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How To Tell When Autoflower Is Flowering: Week-by-Week Grow

15 September 2023
How autoflowers flower, what signs to look for, the right time to harvest, the right nutrients to give them and much more…
15 September 2023
20 min read
How To Tell When Autoflower Is Flowering: Week-by-Week Grow

Contents:
Read more
  • 1. Intro
  • 2. The vegetative stage of your cannabis plant
  • 2. a. Week 1 - week 4: vegetative state
  • 3. The pre-flowering stage
  • 3. a. Week 5: the appearance of stigmas
  • 3. b. How to recognize pre-flowers?
  • 3. c. Autoflower not flowering?
  • 4. The flowering stage
  • 4. a. Week 6: stigmas in abundance
  • 4. b. What are stigmas?
  • 4. c. Week 7: development of trichomes
  • 4. d. What are trichomes?
  • 4. e. Week 8: calyxes fattening up
  • 4. f. What are calyxes?
  • 4. g. Week 9: harvesting time
  • 5. How to tell if my auto is ready?
  • 6. What to do once you have harvested your autoflower buds
  • 6. a. Drying and trimming
  • 6. b. Curing your buds
  • 7. Expert opinion by jorge cervantes - co-author:
  • 8. In conclusion

Preface

Cannabis cultivation is a topic of growing interest and importance in the agricultural and botanical worlds. Enzo Schillaci and Jorge Cervantes, two well-known experts in the cannabis industry, co-wrote this article, which offers a thorough guide on identifying the flowering stages of autoflowering cannabis plants from the vegetative stage to harvest time. The article covers critical topics such as the signs to look for in each stage, the proper nutrients to provide, and how to recognize pre-flowers and trichomes. It also delves into the scientific aspects of cannabis plants, explaining the functions of stigmas, calyxes, and trichomes and how to use these indicators to determine the optimal harvest time.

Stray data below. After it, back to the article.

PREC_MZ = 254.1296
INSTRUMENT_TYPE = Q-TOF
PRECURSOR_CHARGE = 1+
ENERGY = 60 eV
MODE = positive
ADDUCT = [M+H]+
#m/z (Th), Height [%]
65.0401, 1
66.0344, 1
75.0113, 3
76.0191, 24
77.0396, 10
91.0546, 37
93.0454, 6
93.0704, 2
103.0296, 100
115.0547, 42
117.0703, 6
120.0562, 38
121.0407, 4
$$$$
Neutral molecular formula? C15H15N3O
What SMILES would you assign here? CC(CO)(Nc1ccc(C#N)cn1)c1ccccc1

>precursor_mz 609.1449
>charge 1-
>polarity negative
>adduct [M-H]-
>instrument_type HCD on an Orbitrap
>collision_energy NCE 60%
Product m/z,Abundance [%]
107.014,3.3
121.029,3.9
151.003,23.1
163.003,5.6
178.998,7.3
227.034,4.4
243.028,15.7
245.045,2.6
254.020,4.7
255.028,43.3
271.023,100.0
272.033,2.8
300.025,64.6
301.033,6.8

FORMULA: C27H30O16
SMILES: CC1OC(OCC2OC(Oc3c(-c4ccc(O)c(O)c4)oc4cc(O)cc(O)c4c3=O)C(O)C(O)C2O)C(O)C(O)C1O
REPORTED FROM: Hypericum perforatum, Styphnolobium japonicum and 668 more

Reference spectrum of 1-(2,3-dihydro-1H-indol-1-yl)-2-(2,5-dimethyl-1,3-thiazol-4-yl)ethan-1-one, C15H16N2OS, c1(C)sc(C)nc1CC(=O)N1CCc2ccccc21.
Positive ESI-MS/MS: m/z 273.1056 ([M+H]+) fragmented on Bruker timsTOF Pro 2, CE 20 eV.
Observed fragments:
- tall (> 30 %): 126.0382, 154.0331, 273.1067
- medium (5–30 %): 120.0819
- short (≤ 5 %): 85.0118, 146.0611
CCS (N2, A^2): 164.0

The article begins with an introduction to autoflowering cannabis plants and the differences between photosensitive and autoflowering plants. It then provides a week-by-week guide to the growth stages of autoflowering cannabis, from the vegetative stage to the pre-flowering and flowering stages, and finally to the harvesting time. Each stage is detailed, with accompanying images and explanations of the plant's structure and appearance changes. The article also provides practical advice on caring for the plants during each stage, including the appropriate nutrients to provide and techniques to apply.


Enzo Schillaci and Jorge Cervantes are well-known figures in the cannabis community, with extensive experience in cannabis cultivation and writing. Enzo Schillaci is a full-time cannabis writer at Fast Buds autoflowering genetics, originally from Argentina. He has traveled the world, gaining knowledge and experience in cannabis cultivation, and has been featured on various platforms. On the other hand, Jorge Cervantes has more than 40 years of experience writing books on cannabis cultivation. He is the author of "The Cannabis Encyclopedia" - a comprehensive guide to every aspect of cannabis cultivation.